An international business trip can be a very stressful undertaking. Not only do you have the normal aspects of work travel to contend with, but it’s easy to get bogged down in the additional details of overseas flights, hotels, and foreign cultures. We asked travel expert Road Warriorette about the best ways to prepare for an international business trip.
What documents do I need for traveling internationally?
Virtually all international travel requires a passport, so make sure you apply for one well in advance of your trip. Same goes for renewal--with the upcoming ten-year anniversary of the WHTI, the US State Department is anticipating increasing delays for processing renewals. If you don’t have much notice, there are ways to expedite your request but they cost extra.
Many countries require a visa for business or personal travel. To find out if the country you are visiting is one of them, ask your UNIGLOBE Travel agent.
Tip: Once you have your passport and visa in hand, take photos of them and upload them to a cloud site like Dropbox or simply email them to yourself. This way if they are lost or stolen you have a copy you can access from anywhere.
What is the best way to get from the airport to my hotel?
There are many reliable modes of transportation in most countries. However, when you don’t speak the language or you are unfamiliar with local customs it can be challenging to know which way is best. For travel to developing countries I recommend using your hotel’s car service. Contact the hotel a few days before your trip and give them your arrival information. It may be a little more expensive than a taxi, but the cost is well worth it.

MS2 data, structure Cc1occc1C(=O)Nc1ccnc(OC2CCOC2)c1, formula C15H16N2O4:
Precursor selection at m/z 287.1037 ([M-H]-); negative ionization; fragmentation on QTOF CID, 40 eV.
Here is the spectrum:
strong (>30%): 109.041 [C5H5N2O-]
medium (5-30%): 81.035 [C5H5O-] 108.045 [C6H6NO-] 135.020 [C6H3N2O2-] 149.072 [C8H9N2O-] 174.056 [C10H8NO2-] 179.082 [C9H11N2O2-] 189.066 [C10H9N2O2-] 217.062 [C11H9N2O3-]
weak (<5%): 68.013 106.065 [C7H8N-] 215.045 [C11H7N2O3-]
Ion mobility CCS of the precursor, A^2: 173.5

Before you leave, print out the address and phone number of your hotel and your office, as well as any other places you anticipate needing to go, both in English and in the local language. This is especially helpful in locations that use a different alphabet from you.
Is there anything I can do to make sure I don’t get sick?
There is no foolproof way to prevent illness, but there are several smart things you can do to minimize the risk. First of all, check with your doctor in advance of your trip to find out if you need any vaccines prior to travel. He or she may also be able to write prescriptions for commonly needed drugs, including antibiotics or antimalarials. Depending on any specific health risks, your doctor may have other specific recommendations. For example, I traveled to Mexico when I was 7 months pregnant. The only way my doctor would give the okay is if I only ate cooked food--no raw vegetables or fruit.
There are many places around the world where tap water isn’t safe to drink for foreigners, including parts of Asia and Latin America. In addition to drinking bottled water, remember that ice is frozen water, so if you’re not sure of the source don’t have any iced beverages.
Finally, there are several medications that are good to carry. In addition to any prescription ones that your doctor recommends, I suggest ibuprofen, Pepto Bismol, an antihistamine, and a sleeping aid if needed.
Tip: If you decide to bring prescription medication with you make sure they are in their original bottle with the prescription label as some countries are strict about the import of various drugs/medicines.
Are there other resources I should check before my trip?
Check the US State Department website or your UNIGLOBE Travel agent for travel advisories before you leave. There are frequently health, weather, and even violence advisories for various parts of the world. Best to be informed before you go!